Last week, my hiking group had its annual trip, which this year was Bluff, Utah, near Comb Ridge and Cedar Mesa, an area particular known for its Anasazi ruins and petroglyphs.
(I'm aware that "Anasazi" is considered a politically incorrect term these days, though it still seems to be in common use in Utah; it isn't in New Mexico. My view is that I can understand why Pueblo people dislike hearing their ancestors referred to by a term that means something like "ancient enemies" in Navajo; but if they want everyone to switch from using a mellifluous and easy to pronounce word like "Anasazi", they ought to come up with a better, and shorter, replacement than "Ancestral Puebloans." I mean, really.)
The photo at right is probably the most photogenic of the ruins I saw. It's in Mule Canyon, on Cedar Mesa, and it's called "House on Fire" because of the colors in the rock when the light is right.
The light was not right when we encountered it, in late morning around 10 am; but fortunately, we were doing an out-and-back hike. Someone in our group had said that the best light came when sunlight reflected off the red rock below the ruin up onto the rock above it, an effect I've seen in other places, most notably Bryce Canyon, where the hoodoos look positively radiant when seen backlit, because that's when the most reflected light adds to the reds and oranges in the rock.
Sure enough, when we got back to House on Fire at 1:30 pm, the
light was much better. It wasn't completely obvious to the eye,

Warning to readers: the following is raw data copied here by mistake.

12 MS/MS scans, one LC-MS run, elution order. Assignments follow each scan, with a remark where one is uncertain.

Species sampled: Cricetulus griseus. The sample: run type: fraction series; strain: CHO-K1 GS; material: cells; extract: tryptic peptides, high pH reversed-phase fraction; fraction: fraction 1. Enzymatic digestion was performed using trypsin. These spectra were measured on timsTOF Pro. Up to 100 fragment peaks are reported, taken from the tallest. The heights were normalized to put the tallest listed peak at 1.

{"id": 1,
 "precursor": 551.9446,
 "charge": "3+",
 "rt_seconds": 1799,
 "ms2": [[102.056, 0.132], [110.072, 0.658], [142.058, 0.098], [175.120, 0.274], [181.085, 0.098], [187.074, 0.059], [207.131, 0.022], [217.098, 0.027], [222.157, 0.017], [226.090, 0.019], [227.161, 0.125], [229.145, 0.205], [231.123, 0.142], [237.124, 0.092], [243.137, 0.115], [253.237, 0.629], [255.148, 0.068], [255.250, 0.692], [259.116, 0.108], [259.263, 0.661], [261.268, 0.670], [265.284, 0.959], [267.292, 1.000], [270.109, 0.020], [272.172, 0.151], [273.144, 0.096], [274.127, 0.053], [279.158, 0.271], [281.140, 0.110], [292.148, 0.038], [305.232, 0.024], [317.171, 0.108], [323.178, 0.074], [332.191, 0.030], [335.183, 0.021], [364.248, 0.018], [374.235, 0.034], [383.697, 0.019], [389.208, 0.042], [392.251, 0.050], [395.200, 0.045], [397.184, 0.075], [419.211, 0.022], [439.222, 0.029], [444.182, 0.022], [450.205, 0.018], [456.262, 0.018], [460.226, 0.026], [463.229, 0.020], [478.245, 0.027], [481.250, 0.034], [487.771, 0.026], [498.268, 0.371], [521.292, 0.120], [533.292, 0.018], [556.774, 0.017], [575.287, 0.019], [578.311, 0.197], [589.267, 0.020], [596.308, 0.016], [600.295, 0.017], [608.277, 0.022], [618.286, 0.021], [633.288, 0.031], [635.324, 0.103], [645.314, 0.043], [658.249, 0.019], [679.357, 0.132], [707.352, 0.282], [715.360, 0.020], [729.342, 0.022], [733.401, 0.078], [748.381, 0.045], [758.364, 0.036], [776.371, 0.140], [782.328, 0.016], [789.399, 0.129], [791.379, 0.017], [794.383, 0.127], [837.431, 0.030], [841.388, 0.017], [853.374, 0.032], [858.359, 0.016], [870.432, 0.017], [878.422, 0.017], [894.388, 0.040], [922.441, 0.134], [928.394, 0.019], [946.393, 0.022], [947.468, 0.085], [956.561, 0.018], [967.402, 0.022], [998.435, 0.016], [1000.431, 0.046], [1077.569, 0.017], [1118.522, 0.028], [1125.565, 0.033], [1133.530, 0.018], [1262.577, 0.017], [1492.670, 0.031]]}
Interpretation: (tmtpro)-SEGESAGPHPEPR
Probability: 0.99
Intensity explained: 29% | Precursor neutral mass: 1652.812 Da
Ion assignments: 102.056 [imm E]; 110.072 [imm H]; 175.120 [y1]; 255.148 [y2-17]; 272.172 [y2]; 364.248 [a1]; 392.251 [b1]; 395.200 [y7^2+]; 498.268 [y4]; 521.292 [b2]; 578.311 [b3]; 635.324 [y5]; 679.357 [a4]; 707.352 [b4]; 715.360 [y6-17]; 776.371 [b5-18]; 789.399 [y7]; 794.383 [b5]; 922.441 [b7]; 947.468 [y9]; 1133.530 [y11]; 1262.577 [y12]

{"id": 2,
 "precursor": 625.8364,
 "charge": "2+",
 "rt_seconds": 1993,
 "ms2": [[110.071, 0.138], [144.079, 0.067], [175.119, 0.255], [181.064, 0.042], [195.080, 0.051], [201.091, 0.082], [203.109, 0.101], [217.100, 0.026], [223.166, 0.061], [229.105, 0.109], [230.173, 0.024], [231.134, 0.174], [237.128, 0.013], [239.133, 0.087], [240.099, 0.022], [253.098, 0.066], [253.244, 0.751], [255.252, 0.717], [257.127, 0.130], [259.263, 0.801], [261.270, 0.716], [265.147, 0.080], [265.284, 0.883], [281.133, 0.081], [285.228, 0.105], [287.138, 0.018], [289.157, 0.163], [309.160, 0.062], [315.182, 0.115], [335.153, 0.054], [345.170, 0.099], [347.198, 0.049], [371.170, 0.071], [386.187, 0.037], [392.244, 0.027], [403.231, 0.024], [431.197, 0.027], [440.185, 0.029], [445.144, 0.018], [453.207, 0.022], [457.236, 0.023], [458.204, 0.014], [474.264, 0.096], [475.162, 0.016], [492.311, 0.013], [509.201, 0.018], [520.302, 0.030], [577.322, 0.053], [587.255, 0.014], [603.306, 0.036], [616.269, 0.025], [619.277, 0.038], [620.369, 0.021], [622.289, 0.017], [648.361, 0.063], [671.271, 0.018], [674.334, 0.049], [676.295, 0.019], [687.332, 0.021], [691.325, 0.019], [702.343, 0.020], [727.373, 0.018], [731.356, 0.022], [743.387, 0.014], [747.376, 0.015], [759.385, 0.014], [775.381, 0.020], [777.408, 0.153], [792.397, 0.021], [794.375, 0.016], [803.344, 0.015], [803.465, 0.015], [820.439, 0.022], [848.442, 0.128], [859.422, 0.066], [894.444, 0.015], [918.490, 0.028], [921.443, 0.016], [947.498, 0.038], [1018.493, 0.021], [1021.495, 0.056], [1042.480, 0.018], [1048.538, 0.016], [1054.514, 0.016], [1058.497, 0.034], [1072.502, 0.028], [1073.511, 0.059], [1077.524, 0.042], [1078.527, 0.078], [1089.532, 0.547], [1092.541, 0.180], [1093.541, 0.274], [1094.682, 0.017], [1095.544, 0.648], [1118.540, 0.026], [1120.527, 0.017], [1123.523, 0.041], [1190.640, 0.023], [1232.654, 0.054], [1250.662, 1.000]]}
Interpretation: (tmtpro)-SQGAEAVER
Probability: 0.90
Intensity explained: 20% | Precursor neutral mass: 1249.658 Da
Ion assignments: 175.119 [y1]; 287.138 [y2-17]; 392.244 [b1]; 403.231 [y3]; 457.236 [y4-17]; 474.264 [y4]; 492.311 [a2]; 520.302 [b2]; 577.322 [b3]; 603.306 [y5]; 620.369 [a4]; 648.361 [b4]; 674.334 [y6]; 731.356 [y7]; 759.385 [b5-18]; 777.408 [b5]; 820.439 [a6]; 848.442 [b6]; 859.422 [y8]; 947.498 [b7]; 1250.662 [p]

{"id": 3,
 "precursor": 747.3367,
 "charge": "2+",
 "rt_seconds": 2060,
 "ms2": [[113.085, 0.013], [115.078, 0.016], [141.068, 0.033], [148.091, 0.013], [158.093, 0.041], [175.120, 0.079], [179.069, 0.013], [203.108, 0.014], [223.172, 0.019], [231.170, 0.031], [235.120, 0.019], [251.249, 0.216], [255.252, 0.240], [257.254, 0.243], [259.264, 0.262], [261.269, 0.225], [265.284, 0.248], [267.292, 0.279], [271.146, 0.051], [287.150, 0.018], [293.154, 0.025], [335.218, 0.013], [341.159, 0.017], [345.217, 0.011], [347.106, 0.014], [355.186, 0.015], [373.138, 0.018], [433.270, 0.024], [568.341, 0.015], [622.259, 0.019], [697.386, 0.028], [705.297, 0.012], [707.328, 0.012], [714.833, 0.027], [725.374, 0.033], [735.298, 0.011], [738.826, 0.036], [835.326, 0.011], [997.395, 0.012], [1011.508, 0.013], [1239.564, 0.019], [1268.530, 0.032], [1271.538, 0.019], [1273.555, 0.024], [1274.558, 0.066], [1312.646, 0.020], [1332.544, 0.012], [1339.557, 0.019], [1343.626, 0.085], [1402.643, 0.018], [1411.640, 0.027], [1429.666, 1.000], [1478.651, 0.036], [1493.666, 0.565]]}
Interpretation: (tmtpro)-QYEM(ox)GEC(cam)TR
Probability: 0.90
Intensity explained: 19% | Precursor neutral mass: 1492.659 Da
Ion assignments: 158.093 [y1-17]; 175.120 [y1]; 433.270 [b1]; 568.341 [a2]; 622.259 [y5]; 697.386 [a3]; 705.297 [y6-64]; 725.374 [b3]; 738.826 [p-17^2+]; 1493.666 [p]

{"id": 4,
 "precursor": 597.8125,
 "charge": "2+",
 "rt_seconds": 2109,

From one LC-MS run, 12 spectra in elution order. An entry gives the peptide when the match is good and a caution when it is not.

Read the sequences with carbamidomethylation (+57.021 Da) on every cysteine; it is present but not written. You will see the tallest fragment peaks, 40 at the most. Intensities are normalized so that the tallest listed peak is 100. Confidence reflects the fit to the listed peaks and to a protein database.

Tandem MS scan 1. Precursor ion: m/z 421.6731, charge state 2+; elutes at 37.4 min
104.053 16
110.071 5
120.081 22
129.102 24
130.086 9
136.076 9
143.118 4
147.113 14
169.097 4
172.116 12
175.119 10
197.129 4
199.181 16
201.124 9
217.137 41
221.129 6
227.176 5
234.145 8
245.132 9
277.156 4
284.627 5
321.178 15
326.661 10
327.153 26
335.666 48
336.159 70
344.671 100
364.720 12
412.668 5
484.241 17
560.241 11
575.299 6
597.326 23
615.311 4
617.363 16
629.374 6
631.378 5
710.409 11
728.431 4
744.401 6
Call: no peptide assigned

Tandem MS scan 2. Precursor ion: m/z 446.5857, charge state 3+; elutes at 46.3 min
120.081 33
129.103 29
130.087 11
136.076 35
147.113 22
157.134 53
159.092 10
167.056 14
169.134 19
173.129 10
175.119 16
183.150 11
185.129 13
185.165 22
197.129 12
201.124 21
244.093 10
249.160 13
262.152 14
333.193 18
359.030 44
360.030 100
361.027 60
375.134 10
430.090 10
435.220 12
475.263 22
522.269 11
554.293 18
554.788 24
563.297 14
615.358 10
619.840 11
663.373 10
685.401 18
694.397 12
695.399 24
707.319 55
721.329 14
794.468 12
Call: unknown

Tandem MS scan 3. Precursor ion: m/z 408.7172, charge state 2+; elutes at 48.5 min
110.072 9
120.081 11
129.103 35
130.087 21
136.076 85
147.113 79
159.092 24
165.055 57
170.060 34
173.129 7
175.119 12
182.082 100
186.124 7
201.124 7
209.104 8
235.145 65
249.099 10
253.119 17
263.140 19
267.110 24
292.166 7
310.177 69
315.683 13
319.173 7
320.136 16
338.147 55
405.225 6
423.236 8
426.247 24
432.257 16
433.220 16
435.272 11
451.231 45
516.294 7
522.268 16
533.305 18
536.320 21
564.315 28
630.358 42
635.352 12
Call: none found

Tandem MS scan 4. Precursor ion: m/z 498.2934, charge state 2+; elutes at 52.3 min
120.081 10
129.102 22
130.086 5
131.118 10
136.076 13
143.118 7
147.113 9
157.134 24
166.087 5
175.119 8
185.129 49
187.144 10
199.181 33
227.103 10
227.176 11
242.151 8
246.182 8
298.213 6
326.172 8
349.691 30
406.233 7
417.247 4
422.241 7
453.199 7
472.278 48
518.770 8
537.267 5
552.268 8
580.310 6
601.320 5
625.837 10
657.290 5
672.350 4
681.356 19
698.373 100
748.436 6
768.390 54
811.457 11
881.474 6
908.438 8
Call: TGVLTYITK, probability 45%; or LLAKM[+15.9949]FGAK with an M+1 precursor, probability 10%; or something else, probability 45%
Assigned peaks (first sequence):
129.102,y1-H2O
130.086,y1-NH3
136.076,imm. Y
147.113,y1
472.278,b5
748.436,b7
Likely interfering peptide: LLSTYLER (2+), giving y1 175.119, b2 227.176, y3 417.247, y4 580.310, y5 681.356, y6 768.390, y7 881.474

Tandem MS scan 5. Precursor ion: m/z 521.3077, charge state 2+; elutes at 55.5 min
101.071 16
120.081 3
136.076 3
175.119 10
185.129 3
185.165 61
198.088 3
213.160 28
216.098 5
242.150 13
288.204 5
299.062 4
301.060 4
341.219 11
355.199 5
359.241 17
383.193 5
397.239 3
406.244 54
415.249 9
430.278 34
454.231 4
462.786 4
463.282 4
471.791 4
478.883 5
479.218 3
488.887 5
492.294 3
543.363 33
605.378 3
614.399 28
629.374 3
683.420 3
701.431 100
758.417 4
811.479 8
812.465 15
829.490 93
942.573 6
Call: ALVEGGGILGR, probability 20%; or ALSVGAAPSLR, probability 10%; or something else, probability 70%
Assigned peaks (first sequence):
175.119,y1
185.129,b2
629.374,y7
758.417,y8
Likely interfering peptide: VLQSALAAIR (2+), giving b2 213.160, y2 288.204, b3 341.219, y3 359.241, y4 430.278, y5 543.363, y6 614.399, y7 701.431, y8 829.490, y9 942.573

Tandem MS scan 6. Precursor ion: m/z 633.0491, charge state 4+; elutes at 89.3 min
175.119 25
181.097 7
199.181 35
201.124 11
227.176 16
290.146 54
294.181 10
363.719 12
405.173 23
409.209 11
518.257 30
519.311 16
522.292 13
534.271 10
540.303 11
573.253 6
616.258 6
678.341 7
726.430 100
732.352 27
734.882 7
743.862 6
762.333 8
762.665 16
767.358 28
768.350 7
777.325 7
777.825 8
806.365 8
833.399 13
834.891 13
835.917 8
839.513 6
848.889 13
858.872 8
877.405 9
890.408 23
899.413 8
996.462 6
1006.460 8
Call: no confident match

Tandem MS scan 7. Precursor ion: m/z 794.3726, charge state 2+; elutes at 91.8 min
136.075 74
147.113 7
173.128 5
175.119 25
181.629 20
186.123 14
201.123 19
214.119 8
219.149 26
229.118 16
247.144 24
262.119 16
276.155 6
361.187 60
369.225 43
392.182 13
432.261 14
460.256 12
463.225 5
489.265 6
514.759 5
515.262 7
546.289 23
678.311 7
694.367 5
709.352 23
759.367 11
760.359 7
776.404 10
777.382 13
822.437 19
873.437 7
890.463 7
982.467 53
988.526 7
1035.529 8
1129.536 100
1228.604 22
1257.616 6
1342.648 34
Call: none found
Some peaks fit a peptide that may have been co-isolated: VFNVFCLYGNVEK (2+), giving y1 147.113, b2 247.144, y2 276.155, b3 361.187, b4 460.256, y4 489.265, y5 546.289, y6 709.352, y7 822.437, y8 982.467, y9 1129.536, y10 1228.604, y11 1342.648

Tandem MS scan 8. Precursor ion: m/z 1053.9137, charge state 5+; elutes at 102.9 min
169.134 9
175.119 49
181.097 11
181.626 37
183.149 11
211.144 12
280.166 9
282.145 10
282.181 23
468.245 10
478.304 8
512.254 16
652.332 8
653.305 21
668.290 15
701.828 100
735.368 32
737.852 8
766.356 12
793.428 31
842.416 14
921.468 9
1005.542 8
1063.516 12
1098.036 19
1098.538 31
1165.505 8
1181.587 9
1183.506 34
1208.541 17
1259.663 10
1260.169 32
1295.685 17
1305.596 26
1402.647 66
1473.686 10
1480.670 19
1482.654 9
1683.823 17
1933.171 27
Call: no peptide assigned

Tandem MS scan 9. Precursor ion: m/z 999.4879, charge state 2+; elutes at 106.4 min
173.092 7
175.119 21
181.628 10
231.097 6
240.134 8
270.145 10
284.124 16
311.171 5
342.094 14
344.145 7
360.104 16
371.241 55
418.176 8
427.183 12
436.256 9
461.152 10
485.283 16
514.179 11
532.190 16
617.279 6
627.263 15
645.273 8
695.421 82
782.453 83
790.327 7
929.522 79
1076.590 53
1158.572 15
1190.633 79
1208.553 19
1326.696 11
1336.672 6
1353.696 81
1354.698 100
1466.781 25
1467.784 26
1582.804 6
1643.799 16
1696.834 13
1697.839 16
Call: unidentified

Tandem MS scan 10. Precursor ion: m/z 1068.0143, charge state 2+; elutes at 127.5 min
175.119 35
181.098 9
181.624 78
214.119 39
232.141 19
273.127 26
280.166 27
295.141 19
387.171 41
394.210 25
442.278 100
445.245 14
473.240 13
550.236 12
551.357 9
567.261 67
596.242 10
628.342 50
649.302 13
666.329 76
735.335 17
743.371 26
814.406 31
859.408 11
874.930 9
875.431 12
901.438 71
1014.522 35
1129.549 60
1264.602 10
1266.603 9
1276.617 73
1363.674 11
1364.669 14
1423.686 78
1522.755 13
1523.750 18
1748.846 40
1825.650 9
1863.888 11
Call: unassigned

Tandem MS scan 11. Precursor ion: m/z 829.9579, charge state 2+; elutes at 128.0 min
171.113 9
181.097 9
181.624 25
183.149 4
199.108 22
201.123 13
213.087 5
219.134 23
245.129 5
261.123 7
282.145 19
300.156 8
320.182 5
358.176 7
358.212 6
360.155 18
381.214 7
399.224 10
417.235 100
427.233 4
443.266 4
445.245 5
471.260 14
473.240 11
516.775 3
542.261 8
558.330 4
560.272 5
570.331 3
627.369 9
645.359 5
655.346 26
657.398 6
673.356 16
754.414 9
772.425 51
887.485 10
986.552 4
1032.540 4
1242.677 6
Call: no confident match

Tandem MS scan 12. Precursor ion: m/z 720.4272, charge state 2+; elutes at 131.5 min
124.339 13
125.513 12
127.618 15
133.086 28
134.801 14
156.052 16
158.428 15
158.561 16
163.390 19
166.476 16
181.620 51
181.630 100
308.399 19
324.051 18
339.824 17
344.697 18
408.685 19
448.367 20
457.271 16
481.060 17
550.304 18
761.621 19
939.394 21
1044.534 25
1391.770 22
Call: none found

but comparing the photos afterward, the difference is impressive:
light on House on Fire Ruin.
The weather was almost perfect for our trip, except for one overly hot afternoon on Wednesday. And the hikes were fairly perfect, too -- fantastic ruins you can see up close, huge petroglyph panels with hundreds of different creatures and patterns (and some that could only have been science fiction, like brain-man at left), sweeping views of canyons and slickrock, and the geology of Comb Ridge and the Monument Upwarp.
And in case you read my last article, on translucent windows, and are wondering how those generated waypoints worked: they were terrific, and in some cases made the difference between finding a ruin and wandering lost on the slickrock. I wish I'd had that years ago.
Most of what I have to say about the trip are already in the comments to the photos, so I'll just link to the photo page:
[ 19:28 Apr 20, 2017 More travel | permalink to this entry | comments ]